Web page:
A few days ago, while trying to draw a nice contour plot for a paper, I accidentally discovered that when you ask the `stat_density_2d`

function to use `geom = "polygon"`

to draw a two dimensional kernel density estimate, it is terribly literal in how it defines polygons. If the line that defines a particular contour runs outside the plot area, it treats it as the end of the line, so the relevant polygon is closed then and there, so to speak. This isn’t terribly helpful for drawing density plots, I suppose, but it did lead to some accidental artwork:

Okaaaay… I think it might be time to step away from #ggplot for the rest of the day 😀 Kind of pretty though! 🖼️🎨#rstats pic.twitter.com/g2epqCTB8G

— Danielle Navarro (@djnavarro) May 27, 2018

At about the same time I saw a whole bunch of folks on twitter talking about the scico package, which provides an R implementation of scientific colour palettes that aim to be (a) perceptually uniform and (b) colour-blind friendly. I like both of those properties a good deal - and after the drawn out post from yesterday I *reeeeaaaaally* need to do a light and fluffy post - so I decided that a natural thing to do would be to use the `scico`

package to draw coloured versions of my accidental artwork.

First up, I’ll define a function `cut_out`

that generates data from a mixture of three bivariate normal distributions, computes a kernel density estimate, and then deliberately abuses that by setting the axis bounds too narrow. It takes a single argument `palette`

that specifies the name of one of the `scico`

palettes that it will use to draw the contour polygons.

```
library(scico)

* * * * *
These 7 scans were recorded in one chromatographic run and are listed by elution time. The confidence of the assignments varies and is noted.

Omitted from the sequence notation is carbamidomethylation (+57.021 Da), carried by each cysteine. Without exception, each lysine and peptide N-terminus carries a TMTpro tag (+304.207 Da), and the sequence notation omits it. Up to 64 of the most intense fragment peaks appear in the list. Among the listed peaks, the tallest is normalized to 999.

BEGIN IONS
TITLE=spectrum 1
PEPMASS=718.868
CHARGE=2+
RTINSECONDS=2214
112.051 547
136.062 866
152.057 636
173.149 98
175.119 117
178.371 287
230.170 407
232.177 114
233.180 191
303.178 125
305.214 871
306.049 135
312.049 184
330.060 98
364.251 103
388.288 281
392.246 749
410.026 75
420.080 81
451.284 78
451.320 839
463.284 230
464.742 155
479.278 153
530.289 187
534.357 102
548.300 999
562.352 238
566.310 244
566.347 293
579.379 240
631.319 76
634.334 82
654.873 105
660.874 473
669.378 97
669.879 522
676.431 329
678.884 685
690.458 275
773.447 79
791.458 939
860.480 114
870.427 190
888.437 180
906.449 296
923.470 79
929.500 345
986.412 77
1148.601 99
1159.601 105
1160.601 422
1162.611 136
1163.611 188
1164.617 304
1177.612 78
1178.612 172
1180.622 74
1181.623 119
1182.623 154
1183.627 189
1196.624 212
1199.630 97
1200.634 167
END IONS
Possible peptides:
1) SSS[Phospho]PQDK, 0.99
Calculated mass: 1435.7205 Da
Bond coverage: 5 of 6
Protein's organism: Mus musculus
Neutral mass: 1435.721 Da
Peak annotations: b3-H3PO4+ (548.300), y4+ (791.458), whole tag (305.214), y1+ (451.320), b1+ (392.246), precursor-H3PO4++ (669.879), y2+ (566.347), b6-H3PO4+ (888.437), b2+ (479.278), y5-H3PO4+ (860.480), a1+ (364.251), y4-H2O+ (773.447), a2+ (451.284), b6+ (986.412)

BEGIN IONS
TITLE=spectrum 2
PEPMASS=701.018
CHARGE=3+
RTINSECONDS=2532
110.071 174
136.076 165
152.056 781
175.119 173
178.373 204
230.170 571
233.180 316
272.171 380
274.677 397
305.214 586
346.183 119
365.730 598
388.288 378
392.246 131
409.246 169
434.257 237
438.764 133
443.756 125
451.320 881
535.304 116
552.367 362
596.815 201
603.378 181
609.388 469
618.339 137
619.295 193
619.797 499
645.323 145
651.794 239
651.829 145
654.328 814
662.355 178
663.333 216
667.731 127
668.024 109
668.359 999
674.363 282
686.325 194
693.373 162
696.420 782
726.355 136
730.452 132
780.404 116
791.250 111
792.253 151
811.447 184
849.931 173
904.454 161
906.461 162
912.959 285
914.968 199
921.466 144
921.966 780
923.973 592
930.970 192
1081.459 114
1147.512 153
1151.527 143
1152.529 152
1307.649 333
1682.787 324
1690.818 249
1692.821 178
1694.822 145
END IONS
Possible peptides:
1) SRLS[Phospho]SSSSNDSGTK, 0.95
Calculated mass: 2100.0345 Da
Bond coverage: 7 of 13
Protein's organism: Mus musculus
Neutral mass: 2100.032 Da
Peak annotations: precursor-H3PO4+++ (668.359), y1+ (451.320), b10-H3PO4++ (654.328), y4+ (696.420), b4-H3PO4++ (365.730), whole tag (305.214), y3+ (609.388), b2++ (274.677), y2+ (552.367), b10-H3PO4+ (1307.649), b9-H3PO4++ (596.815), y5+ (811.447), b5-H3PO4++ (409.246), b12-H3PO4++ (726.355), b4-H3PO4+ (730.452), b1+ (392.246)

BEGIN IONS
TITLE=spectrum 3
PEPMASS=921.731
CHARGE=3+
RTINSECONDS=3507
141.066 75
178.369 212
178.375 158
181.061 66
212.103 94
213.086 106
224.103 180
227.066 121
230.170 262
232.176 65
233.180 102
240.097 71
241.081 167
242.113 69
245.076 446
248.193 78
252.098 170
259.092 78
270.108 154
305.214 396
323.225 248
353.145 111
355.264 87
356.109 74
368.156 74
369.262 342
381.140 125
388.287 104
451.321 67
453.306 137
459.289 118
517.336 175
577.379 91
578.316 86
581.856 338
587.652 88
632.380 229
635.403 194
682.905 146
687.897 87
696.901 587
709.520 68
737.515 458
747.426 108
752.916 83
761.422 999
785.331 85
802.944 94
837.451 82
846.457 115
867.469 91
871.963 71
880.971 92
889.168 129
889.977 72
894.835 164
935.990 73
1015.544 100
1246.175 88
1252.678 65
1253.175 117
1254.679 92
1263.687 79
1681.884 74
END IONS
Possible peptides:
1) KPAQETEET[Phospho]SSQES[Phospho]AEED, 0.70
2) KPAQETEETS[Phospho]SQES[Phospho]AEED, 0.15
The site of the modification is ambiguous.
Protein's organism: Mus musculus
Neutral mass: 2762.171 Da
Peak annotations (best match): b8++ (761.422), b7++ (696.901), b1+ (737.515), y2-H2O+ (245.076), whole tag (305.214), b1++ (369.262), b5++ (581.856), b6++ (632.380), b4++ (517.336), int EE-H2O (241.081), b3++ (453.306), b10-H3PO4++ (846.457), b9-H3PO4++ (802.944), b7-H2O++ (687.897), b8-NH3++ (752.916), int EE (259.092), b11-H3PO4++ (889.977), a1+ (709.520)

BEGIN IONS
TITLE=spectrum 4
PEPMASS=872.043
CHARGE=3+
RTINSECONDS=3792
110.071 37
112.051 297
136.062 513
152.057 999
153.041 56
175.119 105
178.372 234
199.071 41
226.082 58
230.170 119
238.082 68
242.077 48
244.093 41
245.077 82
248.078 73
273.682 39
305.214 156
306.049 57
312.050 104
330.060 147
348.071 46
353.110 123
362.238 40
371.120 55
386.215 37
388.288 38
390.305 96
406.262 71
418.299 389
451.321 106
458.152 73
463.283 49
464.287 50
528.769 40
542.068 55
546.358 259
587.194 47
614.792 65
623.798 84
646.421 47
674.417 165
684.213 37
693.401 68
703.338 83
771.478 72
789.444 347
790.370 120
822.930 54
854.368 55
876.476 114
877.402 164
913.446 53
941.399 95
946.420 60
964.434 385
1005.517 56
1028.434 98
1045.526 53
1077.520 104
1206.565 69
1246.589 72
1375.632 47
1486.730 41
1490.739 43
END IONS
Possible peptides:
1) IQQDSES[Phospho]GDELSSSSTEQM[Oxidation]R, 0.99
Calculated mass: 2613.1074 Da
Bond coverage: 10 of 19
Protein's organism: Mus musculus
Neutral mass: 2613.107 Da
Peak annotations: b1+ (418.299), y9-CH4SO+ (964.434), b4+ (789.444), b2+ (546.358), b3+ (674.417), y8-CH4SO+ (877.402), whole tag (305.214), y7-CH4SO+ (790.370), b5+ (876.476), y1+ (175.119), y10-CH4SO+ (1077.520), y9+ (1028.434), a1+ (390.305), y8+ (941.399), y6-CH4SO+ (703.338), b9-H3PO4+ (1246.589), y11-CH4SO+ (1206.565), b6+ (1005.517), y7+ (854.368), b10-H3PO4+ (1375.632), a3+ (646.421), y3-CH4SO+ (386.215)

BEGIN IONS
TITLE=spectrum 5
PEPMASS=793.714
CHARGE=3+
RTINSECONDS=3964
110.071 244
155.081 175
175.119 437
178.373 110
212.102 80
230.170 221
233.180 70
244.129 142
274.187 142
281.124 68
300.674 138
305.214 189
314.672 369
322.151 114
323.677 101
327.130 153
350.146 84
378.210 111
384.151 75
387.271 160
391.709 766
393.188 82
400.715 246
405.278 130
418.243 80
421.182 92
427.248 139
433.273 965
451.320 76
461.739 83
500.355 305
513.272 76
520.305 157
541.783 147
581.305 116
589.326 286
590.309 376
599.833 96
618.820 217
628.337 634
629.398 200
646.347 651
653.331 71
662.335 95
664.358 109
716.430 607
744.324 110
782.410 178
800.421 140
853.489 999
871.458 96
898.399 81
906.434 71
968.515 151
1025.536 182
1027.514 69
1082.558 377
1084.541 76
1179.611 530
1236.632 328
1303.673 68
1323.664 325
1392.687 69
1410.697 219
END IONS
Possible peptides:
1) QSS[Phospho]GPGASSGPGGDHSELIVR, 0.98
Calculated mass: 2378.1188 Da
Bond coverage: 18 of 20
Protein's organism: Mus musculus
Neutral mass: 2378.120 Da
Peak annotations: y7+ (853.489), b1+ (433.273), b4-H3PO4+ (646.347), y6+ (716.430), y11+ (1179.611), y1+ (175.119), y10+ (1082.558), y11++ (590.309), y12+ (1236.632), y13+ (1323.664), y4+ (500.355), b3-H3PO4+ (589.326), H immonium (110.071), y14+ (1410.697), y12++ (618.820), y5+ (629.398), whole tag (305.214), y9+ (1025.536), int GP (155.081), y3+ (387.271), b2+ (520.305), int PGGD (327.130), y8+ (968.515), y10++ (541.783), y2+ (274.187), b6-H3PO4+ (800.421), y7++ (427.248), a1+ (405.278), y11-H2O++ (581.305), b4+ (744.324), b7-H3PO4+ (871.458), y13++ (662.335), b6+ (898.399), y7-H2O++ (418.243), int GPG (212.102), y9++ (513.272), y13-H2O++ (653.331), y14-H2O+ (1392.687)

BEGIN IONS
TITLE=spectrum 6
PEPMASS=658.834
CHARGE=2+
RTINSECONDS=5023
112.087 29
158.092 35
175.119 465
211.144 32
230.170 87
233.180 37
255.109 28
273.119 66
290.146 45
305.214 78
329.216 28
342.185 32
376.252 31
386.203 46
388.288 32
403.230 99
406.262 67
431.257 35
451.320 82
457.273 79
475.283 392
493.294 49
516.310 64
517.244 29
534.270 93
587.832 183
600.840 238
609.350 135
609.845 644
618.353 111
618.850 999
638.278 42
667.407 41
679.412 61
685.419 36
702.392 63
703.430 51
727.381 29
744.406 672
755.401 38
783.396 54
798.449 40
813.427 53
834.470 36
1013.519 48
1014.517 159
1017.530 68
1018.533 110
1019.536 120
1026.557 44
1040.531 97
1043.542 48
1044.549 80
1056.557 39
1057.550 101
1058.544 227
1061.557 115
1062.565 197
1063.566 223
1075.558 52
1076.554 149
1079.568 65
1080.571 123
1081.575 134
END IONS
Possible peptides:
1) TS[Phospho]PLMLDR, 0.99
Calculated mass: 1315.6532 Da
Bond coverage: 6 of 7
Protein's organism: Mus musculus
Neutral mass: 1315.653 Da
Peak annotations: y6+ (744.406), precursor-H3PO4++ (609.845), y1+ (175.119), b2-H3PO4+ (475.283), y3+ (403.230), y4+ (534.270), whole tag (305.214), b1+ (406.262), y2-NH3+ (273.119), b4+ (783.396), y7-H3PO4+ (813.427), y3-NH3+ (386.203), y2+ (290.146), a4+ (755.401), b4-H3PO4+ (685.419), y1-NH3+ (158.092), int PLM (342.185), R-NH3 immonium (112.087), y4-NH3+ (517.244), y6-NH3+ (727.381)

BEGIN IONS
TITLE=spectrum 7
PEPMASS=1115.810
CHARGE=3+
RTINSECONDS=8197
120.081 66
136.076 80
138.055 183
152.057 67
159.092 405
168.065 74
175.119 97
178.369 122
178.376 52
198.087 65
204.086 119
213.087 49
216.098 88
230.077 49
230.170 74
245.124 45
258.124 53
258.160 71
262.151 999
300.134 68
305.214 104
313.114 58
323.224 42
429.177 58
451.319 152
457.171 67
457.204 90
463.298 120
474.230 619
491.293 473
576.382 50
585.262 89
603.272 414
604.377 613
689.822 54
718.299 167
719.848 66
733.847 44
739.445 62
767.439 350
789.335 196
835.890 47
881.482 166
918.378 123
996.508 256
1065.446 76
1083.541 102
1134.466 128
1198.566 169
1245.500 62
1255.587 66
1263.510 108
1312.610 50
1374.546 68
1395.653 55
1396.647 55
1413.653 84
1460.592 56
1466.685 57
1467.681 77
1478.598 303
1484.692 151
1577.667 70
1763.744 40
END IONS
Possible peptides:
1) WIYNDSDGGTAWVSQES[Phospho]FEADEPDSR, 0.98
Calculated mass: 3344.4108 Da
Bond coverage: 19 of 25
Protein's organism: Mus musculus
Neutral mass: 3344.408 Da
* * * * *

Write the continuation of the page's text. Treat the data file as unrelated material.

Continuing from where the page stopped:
library(ggplot2)
library(magrittr)
cut_out <- function(palette) {
# means for mixture of gaussians
mu_x <- c(0,4,0)
mu_y <- c(0,2,4)
# samples from mixtures of gaussians
n <- 200
df <- data.frame(
x = rnorm(n*3),
y = rnorm(n*3)
)
for(i in 1:3) {
ind <- (1:n) + (i-1)*n
df$x[ind] <- df$x[ind] + mu_x[i]
df$y[ind] <- df$y[ind] + mu_y[i]
}
# draw a picture that deliberately misuses the geom = "polygon"
# option to stat_density_2d
pic <- df %>%
ggplot(aes(x,y,fill = ..level..)) +
theme_void() +
stat_density_2d(geom="polygon") +
xlim(0+rnorm(1),4+rnorm(1)) +
ylim(0+rnorm(1),4+rnorm(1)) +
ggtitle(palette) +
scale_fill_scico(name="",labels=NULL, palette = palette)
plot(pic)
#return(invisible(pic))
}
```

Next, here are the names of all the palettes in the `scico`

package:

`scico_palette_names()`

```
## [1] "berlin" "bilbao" "broc" "cork" "davos" "devon" "grayC"
## [8] "lajolla" "lapaz" "lisbon" "oleron" "oslo" "roma" "tofino"
## [15] "tokyo" "turku" "vik"
```

Finally, I’ll call the `cut_out`

function once for each palette:

```
for(palette in scico_palette_names()) {
cut_out(palette)
}
```

Prettiness!